Planning poker, sometimes called "scrum poker", is a game played by teams during agile development. In this game, each member of the team is invited to estimate how long various tasks are expected to take. It's a fun way of tackling a typically high-stress and sometimes inaccurate process.
In planning poker, each member of the team is given a number of cards. Each card is marked with a unit that represents the length of time it will take to complete a project. That could be represented by days, hours, etc.
The leader (team manager) then brings out each task that will need to be completed, and after some discussion, the team members vote on how long the task will take by placing down their corresponding cards. The score is averaged out to determine how long that task should take.
The purpose of planning or priority poker is to help teams using the agile development methodology to reach a consensus on how long each task in a development cycle will take.
Rather than leaving this up to a manager (who might not have hands-on experience with the various tasks), the process of determining the length of each task is divided among everyone on the team.
Unlike many agile development exercises, planning poker follows a pretty standardized series of steps. You're unlikely to see a lot of variation within the exercise, particularly because it's so simple by design.
The first step of planning poker is to pass out your planning poker cards. Each team member should get the same number and sequence of cards. That might look like ten cards numbered one through ten, or ten staggered cards with values like one through five, ten, twenty, fifty, and one hundred.
Not only will the numbers on the cards depend on what your team deems appropriate, but what the numbers represent will also be up to your group. They could be something vague, such as "story points", or something more concrete, like man-hours.
After each person has been given the same number of cards (or poker chips), you're ready to go through the "story" for this round. Each story represents a task or series of tasks to be completed.
Lay out what tasks will be included in this story so that everyone has an idea of what they're going to be voting on.
Next, let your team members have a discussion about this story. This is an opportunity for the various stakeholders in this story to offer up their input. For example, if this will require debugging, have the people who will be completing this task provide their insight.
Other team members are of course welcome to contribute, as they may have valuable experience and advice on how to proceed with the voting for this round. The goal is to give each team member as much context as possible.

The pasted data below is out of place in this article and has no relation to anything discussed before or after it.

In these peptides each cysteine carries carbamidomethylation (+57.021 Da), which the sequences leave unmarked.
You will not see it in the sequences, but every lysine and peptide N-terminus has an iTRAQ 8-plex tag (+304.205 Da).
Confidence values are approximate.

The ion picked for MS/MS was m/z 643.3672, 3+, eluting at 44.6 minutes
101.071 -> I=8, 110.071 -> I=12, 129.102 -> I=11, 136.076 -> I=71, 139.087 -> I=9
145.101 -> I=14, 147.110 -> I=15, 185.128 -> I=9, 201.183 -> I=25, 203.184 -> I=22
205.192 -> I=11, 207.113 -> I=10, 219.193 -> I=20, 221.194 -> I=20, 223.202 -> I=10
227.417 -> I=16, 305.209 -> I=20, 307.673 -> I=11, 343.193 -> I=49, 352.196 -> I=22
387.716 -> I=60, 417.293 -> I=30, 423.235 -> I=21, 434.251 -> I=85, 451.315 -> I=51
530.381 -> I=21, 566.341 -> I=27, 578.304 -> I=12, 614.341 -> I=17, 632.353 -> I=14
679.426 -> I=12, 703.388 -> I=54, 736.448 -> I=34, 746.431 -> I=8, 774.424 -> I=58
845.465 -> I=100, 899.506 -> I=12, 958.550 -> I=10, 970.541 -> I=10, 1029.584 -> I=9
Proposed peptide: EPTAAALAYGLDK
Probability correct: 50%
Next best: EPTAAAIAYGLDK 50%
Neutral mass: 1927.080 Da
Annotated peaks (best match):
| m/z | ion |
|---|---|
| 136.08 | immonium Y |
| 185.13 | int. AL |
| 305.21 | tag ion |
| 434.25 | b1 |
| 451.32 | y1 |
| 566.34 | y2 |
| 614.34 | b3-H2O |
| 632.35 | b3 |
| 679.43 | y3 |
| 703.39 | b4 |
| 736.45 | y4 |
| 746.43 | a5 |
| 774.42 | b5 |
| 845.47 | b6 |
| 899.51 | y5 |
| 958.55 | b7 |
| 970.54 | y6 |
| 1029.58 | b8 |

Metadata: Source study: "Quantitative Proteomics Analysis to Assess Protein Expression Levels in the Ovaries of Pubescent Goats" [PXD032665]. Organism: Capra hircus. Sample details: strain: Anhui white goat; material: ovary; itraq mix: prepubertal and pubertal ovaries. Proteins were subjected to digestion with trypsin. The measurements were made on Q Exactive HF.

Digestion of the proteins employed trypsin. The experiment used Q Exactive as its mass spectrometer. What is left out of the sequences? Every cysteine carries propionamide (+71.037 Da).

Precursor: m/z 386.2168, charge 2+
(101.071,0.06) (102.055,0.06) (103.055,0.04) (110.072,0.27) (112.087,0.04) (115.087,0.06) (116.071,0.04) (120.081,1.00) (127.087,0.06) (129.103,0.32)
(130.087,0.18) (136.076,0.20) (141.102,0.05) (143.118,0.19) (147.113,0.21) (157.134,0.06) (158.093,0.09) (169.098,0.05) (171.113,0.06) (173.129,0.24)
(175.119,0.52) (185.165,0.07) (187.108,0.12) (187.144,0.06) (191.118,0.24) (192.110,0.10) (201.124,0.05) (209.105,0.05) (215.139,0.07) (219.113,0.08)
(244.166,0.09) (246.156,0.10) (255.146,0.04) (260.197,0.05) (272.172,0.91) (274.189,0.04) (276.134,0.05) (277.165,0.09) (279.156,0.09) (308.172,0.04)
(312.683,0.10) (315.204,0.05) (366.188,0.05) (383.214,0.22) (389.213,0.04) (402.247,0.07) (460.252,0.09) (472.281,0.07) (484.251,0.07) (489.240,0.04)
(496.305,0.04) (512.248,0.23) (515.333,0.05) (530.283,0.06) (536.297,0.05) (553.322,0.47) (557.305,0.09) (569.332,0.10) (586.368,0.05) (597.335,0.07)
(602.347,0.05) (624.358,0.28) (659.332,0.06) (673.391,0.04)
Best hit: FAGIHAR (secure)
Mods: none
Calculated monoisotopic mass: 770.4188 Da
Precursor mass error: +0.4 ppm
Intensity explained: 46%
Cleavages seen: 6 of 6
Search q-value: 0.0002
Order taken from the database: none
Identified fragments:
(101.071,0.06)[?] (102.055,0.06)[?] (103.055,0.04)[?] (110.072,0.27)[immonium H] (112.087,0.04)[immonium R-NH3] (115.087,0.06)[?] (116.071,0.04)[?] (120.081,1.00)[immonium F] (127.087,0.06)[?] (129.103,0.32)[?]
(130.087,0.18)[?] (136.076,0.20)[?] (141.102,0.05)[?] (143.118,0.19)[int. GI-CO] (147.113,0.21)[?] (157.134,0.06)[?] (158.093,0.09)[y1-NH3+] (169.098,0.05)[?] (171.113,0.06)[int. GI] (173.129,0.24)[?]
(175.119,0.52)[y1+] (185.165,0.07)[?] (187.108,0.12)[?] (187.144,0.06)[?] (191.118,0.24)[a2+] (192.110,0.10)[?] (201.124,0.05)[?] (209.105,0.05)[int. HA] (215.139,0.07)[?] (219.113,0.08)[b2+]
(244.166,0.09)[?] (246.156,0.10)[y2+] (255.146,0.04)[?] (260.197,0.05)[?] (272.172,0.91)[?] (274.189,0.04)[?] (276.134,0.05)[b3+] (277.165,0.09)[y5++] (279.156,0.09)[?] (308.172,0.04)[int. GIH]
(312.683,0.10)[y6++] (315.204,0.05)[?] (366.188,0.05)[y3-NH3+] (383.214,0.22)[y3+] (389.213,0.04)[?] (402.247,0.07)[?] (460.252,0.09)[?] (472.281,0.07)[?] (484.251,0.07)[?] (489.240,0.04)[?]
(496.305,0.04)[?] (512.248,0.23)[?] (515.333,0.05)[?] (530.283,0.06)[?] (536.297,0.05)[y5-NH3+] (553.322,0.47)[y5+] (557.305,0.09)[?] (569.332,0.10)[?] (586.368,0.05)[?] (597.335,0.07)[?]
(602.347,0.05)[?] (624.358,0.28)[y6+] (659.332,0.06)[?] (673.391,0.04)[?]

Now it's time for each person to come up with their estimation for how long this story will take to be completed. Regardless of how you've decided to value your planning poker cards, the higher values should represent that the task is more difficult or will take longer to finish.
Each person should lay down their estimation face down from their deck. Once everyone has done this, the entire team flips their cards face up in unison. You then move from one person to the next as the reasoning behind each estimation is shared.
Generally, a common theme should emerge around this point. While outliers are to be expected (and should certainly be elaborated on), most of the time, there will be a clear average that emerges.
If this isn't the case, then you have a few options. You can go back to a group discussion, trying to reach a conclusion. Or, as the team manager, you can settle the debate yourself. Or you can simply take the actual average of the scores and have that be your story score.
There are two ways to get started with planning poker. The first of which is to make your own cards. This is pretty straightforward. Just grab a deck of index cards from the store and write your desired values on the face of each card.
Alternatively, you can create a design for your cards on the computer or choose from a template. You can then print and cut out the cards, assigning the values this way.
Lastly, you can take regular poker chips and simply write your planning poker values on them.
Or, you can sidestep the hassle and opt for a pre-built planning poker platform like airfocus. This tool is free to try and has a few benefits.
One of these benefits is the ability to play planning poker remotely, which is great for hybrid work teams. And since it's completely digital, you'll get richer insights and faster play times, making the entire process more productive.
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